Expiratory muscles contract at the time of
Inflammation of the lung covering causing severe chest pain is
Pleurisy involves inflammation of the tissue layers (pleura) lining the lungs and inner chest wall. Pleurisy is often associated with the accumulation of fluid between the two layers of pleura, known as pleural effusion. Symptoms of pleurisy include pain in the chest, which is aggravated by breathing in, shortness of breath, and local tenderness. The diagnosis of pleurisy is made by the characteristic chest pain and physical findings on examination of the chest. The pleural accumulation of fluid (pleural effusion) can be seen by imaging studies.
The function of tracheal cilia is to
Mucus helps to moisten and protect the airways. Mucus lines the ciliated cells of the trachea to trap inhaled foreign particles that the cilia then waft upward toward the larynx and then the pharynx where it can be either swallowed into the stomach or expelled as phlegm.
'Motile' (or moving) cilia are found in the lungs, respiratory tract and middle ear. These cilia have a rhythmic waving or beating motion. They work, for instance, to keep the airways clear of mucus and dirt, allowing us to breathe easily and without irritation. They also help propel sperm.
In the process of transport of CO2 which phenomenon occurs between RBCs and plasma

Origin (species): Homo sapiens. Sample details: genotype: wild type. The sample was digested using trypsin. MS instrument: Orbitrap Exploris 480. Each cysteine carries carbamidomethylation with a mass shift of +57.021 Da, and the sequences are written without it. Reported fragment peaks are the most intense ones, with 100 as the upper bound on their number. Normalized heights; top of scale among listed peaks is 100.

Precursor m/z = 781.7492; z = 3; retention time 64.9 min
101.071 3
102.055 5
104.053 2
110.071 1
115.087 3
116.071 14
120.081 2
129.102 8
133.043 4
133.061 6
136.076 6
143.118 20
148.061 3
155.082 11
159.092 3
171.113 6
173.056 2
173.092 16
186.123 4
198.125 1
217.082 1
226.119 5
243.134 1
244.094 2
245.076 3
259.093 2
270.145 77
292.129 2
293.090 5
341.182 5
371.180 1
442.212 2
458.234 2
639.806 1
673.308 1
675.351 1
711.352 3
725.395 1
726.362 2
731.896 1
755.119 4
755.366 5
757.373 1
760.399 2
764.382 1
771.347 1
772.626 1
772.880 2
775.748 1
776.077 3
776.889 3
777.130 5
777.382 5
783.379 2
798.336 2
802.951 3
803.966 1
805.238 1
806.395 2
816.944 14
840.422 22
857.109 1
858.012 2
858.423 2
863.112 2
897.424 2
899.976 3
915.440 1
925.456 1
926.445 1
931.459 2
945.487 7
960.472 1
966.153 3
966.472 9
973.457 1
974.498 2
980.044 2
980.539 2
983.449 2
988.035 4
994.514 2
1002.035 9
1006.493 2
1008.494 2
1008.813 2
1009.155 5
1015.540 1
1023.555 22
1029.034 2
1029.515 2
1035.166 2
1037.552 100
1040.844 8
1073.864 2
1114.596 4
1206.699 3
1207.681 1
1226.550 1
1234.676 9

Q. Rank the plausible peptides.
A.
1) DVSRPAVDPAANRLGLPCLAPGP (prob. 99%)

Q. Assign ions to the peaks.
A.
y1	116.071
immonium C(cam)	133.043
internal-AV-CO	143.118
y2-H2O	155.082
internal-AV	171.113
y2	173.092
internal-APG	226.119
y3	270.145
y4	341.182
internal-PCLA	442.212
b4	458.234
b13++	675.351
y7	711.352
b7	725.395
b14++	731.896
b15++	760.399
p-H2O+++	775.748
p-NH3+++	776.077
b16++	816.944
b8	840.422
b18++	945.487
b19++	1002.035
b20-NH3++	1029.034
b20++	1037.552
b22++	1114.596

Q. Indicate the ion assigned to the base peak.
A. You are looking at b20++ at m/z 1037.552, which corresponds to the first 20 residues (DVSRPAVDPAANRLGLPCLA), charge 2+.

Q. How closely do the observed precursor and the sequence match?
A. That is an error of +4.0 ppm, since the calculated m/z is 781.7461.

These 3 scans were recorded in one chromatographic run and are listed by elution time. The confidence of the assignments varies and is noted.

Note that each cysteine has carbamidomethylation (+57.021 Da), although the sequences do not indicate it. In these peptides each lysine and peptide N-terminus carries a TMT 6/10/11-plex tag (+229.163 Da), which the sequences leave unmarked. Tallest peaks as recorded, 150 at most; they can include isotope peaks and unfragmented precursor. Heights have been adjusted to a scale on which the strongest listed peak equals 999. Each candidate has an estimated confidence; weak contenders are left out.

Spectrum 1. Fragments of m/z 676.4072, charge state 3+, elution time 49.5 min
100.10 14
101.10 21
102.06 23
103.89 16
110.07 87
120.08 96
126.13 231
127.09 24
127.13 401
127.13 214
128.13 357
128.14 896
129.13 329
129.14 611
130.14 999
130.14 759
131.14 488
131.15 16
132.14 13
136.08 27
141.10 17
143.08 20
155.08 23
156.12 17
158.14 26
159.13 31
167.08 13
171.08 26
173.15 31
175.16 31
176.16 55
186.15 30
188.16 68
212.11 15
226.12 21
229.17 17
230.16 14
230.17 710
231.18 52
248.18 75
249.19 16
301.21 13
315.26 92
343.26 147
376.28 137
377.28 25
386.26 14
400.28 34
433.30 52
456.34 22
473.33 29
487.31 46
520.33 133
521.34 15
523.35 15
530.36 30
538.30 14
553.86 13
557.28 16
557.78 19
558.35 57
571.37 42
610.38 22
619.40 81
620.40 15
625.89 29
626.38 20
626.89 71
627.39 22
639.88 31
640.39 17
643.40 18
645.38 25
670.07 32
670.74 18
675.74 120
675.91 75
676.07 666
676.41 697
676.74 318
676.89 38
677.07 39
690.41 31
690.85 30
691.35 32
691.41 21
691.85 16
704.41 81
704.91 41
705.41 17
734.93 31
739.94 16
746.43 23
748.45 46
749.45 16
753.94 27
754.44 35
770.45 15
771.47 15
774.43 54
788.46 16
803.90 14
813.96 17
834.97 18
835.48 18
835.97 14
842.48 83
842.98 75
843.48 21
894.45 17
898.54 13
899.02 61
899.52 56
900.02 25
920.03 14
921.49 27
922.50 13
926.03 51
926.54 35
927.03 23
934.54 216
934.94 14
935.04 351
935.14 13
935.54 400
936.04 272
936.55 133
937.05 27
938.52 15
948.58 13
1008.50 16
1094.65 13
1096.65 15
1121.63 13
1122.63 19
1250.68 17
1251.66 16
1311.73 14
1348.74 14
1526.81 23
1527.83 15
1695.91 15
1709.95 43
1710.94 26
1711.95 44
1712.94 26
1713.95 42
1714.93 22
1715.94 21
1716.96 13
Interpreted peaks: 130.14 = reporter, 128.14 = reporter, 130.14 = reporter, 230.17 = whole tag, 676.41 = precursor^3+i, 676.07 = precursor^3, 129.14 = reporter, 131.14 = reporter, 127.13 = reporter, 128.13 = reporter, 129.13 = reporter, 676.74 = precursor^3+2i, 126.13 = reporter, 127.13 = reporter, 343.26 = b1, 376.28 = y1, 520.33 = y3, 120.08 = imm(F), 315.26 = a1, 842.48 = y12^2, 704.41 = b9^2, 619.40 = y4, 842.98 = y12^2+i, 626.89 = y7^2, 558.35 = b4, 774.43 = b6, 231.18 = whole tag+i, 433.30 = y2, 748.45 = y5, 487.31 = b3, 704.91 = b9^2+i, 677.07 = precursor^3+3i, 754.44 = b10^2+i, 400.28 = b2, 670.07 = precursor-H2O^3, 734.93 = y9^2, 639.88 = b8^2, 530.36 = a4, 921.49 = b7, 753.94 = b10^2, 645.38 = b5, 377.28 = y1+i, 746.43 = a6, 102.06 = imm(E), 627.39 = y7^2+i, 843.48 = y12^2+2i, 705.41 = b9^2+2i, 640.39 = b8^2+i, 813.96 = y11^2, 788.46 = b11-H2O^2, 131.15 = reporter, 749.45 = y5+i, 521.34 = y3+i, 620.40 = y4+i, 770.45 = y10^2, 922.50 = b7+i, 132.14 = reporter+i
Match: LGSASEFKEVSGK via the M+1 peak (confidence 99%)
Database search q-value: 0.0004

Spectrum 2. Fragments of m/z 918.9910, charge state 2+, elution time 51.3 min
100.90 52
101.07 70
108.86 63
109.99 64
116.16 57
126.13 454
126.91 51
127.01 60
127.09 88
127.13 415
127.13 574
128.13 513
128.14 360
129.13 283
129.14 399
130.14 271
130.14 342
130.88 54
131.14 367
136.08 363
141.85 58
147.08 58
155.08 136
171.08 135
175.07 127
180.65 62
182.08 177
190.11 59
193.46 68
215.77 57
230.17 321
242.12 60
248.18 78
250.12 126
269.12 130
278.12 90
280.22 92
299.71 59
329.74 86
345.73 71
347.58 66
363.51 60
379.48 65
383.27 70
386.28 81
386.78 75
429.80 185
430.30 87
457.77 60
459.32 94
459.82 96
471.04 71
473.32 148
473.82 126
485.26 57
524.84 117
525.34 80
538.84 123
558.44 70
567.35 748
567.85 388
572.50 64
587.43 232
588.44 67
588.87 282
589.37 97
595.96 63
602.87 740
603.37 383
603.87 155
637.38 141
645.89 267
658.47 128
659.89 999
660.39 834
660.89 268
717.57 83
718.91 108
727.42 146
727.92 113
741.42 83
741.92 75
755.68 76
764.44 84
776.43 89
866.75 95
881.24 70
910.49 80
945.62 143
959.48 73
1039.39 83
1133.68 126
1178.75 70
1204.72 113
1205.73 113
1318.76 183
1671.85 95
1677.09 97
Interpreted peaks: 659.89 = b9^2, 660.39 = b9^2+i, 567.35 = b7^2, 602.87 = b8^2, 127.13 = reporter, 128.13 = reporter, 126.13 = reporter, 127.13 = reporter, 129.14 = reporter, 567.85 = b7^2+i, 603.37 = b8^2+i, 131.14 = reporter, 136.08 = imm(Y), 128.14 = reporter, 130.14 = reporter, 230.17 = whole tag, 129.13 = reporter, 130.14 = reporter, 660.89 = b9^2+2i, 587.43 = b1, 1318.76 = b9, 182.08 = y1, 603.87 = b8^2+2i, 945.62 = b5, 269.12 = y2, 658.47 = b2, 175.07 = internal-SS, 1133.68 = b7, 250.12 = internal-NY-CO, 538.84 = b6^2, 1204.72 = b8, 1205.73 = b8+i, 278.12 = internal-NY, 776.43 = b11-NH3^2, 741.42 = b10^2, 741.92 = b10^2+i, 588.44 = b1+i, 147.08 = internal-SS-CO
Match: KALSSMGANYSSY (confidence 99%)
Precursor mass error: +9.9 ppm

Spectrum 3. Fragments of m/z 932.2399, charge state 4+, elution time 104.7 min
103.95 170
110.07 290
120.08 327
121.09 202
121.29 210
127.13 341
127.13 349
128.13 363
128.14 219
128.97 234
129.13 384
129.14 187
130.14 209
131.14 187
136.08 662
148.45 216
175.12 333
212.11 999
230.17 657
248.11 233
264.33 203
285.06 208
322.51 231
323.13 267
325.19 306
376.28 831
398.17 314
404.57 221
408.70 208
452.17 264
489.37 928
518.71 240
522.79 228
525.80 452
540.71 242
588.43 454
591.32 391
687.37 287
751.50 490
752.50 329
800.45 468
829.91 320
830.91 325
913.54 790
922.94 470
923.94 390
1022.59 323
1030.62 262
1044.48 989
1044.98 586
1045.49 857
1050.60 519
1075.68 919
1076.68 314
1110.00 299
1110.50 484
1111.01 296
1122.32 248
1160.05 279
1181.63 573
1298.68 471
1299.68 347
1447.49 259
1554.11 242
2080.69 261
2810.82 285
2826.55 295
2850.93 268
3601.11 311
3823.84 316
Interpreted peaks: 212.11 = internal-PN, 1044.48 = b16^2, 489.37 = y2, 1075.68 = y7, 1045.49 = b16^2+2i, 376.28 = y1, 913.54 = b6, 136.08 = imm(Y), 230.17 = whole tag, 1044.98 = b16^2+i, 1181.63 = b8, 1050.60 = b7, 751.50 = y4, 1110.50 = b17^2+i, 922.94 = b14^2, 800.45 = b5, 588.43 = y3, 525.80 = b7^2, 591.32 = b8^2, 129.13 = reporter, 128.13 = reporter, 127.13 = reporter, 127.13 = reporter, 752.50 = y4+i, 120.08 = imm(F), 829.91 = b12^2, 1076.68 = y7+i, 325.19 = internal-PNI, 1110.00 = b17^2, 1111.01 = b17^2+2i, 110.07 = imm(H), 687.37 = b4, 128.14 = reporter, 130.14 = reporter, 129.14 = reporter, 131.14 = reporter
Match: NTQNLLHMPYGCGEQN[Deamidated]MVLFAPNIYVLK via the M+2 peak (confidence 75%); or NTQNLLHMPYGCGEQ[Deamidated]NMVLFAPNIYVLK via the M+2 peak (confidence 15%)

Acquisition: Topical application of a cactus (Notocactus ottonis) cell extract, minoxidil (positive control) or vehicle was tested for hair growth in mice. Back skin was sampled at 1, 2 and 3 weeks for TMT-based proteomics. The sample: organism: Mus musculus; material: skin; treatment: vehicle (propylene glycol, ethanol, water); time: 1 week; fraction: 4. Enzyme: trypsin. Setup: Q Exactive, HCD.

Chloride shift also known as the Hamburger phenomenon is a process which occurs in a cardiovascular system and refers to the exchange of bicarbonate (HCO3−) and chloride (Cl−) across the membrane of red blood cells (RBCs).
Oxygen dissociation curve of haemoglobin is
Oxygen haemoglobin dissociation curve gives the relationship between the saturation of haemoglobin and oxygen tension.
The curve obtained by plotting percent saturation of Hb against time is sigmoid, at 30°C and pH7.4. Dissociation of oxyhaemoglobin can be promoted by rise in the body temperature and low pH (high CO2).
For proper transport of O2 and CO2 blood should be
The oxygen-carrying capacity of hemoglobin determines how much oxygen is carried in the blood.
In addition, other environmental factors and diseases can also affect oxygen-carrying capacity and delivery; the same is true for carbon dioxide levels, blood pH, and body temperature.
When carbon dioxide is in the blood, it reacts with water to form bicarbonate (HCO3 −) and hydrogen ions (H+). As the level of carbon dioxide in the blood increases, more H+ is produced and the pH decreases.
The increase in carbon dioxide and subsequent decrease in pH reduce the affinity of hemoglobin for oxygen. The oxygen dissociates from the Hb molecule, shifting the oxygen dissociation curve to the right.
Therefore, more oxygen is needed to reach the same hemoglobin saturation level as when the pH was higher.
What would happen when blood is acidic
An increase in blood CO2 concentration, which leads to a decrease in blood pH. This will result in haemoglobin proteins releasing their load of oxygen. Conversely, a decrease in carbon dioxide provokes an increase in pH, which results in haemoglobin picking up more oxygen. Since carbon dioxide reacts with water to form carbonic acid, an increase in CO2 results in a decrease in blood pH.